Skype is one of the oldest still-available video collaboration platforms, combining text chats, chatrooms, and video chats. Unfortunately, it has fallen by the wayside in terms of features and support since Microsoft purchased it. Expect Skype to reach end-of-life in the next few years. Microsoft already has its Teams platform (mentioned later in this post) to handle the heavy lifting.

RingCentral MVP

RingCentral is the first third-party app on our list. It's a potent meeting platform but is limited in usefulness to small teams within businesses or small organizations overall. While larger organizations can use the system, pricing gets expensive, and the features list isn't as robust as a larger org might want.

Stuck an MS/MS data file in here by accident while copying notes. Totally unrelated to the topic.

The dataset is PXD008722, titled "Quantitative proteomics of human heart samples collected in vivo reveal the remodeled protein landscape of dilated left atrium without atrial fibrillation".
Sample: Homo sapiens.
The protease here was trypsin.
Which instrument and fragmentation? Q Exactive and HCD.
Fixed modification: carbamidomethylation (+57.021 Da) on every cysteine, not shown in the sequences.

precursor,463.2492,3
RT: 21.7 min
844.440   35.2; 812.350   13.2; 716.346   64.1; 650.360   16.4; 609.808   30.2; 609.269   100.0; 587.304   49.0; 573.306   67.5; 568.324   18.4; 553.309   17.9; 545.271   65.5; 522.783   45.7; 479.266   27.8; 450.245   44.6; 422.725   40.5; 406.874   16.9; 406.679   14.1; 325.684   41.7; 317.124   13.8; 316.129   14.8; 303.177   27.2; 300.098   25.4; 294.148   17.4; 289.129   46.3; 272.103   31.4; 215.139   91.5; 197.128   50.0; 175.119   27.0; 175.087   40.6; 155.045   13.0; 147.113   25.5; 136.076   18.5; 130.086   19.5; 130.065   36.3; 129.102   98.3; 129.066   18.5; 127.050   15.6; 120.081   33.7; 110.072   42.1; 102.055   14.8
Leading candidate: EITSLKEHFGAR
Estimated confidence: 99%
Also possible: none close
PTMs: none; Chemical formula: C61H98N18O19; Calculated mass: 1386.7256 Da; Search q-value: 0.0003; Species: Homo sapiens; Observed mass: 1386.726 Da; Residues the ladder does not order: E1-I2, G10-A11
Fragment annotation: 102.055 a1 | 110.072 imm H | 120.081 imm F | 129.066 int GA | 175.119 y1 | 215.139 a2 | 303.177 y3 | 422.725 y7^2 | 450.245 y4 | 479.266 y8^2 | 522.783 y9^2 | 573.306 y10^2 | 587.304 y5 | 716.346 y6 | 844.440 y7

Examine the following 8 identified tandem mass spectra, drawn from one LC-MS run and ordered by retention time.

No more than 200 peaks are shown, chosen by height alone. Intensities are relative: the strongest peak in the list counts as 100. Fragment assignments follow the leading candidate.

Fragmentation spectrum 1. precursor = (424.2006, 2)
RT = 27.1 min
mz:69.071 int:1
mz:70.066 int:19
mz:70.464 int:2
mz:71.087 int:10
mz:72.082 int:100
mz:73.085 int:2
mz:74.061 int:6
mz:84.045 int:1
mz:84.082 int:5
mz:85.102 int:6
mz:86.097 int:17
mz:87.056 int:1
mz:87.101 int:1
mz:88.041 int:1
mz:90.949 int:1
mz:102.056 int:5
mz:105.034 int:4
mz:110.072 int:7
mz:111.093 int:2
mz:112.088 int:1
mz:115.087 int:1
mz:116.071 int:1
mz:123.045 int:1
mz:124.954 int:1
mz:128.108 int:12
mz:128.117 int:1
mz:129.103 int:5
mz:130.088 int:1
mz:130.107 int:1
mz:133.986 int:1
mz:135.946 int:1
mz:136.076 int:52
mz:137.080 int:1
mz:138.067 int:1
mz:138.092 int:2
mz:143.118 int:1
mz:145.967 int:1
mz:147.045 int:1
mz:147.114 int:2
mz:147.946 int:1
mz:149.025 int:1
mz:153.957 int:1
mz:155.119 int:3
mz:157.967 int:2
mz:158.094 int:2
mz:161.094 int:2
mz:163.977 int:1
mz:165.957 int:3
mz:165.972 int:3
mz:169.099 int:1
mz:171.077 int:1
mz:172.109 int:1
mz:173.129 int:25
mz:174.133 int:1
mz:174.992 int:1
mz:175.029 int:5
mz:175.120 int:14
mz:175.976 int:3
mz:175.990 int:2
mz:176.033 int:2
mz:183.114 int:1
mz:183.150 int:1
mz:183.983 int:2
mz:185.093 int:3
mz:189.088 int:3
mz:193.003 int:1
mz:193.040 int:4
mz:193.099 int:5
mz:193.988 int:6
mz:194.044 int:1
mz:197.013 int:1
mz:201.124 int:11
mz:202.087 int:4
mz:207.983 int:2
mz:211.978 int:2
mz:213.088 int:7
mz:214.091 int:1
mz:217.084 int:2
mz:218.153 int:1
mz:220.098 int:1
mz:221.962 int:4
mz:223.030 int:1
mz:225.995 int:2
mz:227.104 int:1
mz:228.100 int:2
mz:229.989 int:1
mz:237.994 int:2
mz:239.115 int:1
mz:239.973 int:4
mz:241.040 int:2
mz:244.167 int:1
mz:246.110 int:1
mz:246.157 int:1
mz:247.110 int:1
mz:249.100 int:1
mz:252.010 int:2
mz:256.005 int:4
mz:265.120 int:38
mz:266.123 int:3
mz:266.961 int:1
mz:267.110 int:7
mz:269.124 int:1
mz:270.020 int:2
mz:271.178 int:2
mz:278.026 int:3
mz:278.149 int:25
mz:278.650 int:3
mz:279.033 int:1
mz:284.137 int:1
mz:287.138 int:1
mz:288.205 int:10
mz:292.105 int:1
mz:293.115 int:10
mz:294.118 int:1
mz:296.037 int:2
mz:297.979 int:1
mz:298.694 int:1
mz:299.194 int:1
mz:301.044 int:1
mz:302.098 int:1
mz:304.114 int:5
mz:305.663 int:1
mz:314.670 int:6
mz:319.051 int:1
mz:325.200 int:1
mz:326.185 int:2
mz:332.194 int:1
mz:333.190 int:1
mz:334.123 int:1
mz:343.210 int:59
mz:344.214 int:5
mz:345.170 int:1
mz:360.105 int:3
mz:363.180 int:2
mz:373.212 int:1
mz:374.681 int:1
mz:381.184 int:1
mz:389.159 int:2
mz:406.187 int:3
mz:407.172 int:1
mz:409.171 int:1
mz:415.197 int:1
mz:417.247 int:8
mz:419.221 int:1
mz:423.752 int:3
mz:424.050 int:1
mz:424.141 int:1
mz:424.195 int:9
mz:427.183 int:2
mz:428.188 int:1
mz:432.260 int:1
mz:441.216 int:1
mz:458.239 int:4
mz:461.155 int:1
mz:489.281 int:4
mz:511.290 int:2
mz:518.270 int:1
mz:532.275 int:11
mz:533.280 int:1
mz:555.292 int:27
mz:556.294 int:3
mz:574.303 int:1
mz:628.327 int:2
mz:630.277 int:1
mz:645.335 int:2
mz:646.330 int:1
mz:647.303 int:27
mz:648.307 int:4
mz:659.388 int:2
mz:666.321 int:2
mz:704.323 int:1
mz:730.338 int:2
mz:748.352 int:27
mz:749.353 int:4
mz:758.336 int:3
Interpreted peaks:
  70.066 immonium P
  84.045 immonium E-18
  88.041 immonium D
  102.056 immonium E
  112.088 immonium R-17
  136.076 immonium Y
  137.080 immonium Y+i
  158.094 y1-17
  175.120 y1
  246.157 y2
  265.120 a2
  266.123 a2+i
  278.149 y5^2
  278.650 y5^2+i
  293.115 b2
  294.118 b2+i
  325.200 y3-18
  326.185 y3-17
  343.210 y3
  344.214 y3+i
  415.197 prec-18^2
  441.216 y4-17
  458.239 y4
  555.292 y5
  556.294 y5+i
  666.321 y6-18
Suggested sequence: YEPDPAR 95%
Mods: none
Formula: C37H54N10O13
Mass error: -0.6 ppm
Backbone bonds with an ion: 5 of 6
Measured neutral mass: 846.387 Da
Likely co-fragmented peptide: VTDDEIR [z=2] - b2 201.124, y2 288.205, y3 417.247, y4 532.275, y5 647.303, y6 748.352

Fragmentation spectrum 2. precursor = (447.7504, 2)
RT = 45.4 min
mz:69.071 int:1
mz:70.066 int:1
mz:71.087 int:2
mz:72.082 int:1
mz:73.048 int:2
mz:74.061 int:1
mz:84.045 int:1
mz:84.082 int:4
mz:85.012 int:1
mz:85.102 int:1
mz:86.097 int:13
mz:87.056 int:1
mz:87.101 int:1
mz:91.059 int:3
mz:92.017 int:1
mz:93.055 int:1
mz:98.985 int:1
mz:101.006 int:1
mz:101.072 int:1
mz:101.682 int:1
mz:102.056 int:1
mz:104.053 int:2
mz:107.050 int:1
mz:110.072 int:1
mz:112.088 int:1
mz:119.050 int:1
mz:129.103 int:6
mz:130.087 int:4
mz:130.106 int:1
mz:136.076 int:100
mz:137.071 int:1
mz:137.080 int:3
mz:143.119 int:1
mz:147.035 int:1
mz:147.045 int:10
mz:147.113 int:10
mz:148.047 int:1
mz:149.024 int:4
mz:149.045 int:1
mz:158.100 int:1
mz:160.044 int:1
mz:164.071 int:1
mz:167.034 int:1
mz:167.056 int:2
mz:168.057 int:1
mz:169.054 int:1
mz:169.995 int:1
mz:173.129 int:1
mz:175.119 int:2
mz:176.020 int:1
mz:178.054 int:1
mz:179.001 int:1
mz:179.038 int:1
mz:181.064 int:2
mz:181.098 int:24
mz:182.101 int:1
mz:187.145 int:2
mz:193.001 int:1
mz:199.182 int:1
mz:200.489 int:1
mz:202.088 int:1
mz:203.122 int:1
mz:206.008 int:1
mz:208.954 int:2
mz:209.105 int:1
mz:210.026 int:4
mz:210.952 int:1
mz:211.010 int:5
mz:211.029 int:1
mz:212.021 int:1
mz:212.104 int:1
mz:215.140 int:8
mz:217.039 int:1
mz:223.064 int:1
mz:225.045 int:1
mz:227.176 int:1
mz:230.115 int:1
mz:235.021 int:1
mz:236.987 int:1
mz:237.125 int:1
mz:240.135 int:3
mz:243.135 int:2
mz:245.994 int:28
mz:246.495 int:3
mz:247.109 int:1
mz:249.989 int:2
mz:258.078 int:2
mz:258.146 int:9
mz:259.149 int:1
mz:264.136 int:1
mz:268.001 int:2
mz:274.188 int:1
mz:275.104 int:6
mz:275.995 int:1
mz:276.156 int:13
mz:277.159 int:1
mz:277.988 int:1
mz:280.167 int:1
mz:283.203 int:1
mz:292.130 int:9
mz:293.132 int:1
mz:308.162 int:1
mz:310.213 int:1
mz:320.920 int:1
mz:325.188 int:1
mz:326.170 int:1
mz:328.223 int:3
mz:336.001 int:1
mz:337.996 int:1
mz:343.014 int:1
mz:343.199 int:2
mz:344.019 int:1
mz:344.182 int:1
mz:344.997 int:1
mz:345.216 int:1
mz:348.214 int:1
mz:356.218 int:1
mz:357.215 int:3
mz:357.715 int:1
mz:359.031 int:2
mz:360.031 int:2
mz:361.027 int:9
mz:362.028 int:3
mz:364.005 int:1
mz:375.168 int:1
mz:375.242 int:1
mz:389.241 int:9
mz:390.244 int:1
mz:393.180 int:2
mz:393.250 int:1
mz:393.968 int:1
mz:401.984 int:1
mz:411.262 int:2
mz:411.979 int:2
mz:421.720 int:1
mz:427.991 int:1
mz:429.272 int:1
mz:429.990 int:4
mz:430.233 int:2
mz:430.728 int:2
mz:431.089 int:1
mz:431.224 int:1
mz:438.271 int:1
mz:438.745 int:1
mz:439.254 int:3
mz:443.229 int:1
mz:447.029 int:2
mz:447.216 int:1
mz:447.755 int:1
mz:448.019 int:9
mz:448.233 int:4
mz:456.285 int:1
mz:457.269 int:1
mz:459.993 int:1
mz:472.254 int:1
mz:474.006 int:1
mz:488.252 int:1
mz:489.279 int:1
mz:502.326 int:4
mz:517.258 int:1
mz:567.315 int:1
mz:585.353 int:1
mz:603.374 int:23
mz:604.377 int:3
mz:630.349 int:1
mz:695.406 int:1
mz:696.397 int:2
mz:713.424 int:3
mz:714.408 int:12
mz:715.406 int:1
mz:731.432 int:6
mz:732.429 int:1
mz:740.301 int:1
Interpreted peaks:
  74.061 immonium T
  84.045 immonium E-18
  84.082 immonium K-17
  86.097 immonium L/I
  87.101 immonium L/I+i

Cisco Webex

One of the most-used video collaboration platforms amongst the Fortune 500, this option has a role for organizations large and small. The robust platform and range of features allow it to be tailored to virtually any need for large companies. The free plans are perfectly acceptable for small organizations and allow for quite a bit of scaling before pricing reaches enterprise-tier.


This video chat and meeting platform is owned and operated by Verizon. Organizations linked to Verizon for business phone and VoIP services can find good use out of this option. Others might not want to be tied to a telecom, and while the BlueJeans features list isn't terrible, it's not the best in the industry.


This platform is unique because it is open-source, and it was designed by teachers for use in educational settings. This can make it ideal for training purposes, though perhaps less practical for ongoing video collaboration. It is, however, a very flexible platform with a lot of options for API integration.